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Old 02-07-2007, 07:31 PM   #76
DonMagee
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Re: This aint UFC!

Quote:
Budd Yuhasz wrote:
Plus, I've also seen too many instances of somebody talking about how good/tough/competent they are because they train with or against "resistance" and then met them and thought, "Hmm, I think their resistance was futile".
Just remember if he resists and you still defeat him, then you know your idea worked and he knows his idea did not. You both learned something you did not previously know. You can take this and become better. If you never tried, never of you learned anything.

- Don
"If you can't explain it simply, you don't understand it well enough" - Albert Einstein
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Old 02-07-2007, 10:38 PM   #77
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Re: This aint UFC!

Sometimes, we need to take a little lesson from Kyudo. As I understand it, in Kyudo, the final outcome is not so important. The journey / ritual from drawing of the bow to the final release of the arrow is more important than whether the arrowhead hits the bulls-eye or not.

Letting go of the arrow without caring whether it hits the bullseyes or not releases one of desire. Without desire, ones mind is not cluttered. When one's mind is not cluttered, it is un-impeded. When it is un-impeded, ones' action is natural. When one's action is natural, it will move through the path of least resistant.

I think Yamada's negative meaning with regards to competition is that he sees competition as clash of two opposing entity. Whereas many "aliveness" trained MArtist see it as another form of training (shugyo). As long as an MArtist see competition as another form shogyo (austere training), he is still considered a BUDOKA, IMO.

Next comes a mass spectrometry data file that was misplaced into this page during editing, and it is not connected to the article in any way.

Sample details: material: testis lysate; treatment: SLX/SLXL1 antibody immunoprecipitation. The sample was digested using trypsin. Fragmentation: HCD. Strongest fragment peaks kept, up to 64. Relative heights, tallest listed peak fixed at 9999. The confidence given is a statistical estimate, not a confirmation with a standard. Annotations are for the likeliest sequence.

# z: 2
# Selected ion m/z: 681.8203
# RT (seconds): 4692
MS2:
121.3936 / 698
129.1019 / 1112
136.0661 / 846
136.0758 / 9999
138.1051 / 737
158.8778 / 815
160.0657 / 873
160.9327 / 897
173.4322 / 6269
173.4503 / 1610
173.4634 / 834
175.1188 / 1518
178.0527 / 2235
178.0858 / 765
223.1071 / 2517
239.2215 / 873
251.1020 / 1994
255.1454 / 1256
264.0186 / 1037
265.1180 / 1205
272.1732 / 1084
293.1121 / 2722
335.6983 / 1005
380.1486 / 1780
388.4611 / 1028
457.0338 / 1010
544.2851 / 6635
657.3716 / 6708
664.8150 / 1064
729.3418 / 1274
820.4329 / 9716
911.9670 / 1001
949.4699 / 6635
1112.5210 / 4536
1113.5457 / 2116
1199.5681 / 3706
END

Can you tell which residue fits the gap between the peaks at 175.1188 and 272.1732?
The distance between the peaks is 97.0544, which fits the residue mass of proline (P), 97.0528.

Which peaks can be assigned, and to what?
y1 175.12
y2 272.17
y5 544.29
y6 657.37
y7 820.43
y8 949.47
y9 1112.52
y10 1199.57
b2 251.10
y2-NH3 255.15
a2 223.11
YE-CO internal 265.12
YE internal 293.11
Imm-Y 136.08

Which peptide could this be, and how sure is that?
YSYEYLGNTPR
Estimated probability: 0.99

Boon.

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Old 02-08-2007, 01:59 AM   #78
Kevin Leavitt
 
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Re: This aint UFC!

Boon,

I think Mushasi had the right idea. Winning IS important if you are truly concerned with life and death. Death is something that you may want to conquer. However, you cannot concern yourself with life or death at the moment of action. I think you do need to care if the arrow hits the bulleye...you simply cannot be fearful of releasing, or fear of not realeasing it because it might not hit it.

Winning can be defined in many different ways. It is possible to win and die. Look at the movie Last Samurai for a good example. Look at the life and death of Jesus.

We DO need to be concerned with winning in a sense.

A good example is my BJJ students. I recently went to the European Championships. Only one of my students had the courage to attend and fight in front of about 1000 people as a white belt. He admitted to me that he was nervous and scared because of all the hype and unknown between facing a unknown, anonymous competitor and about not looking bad.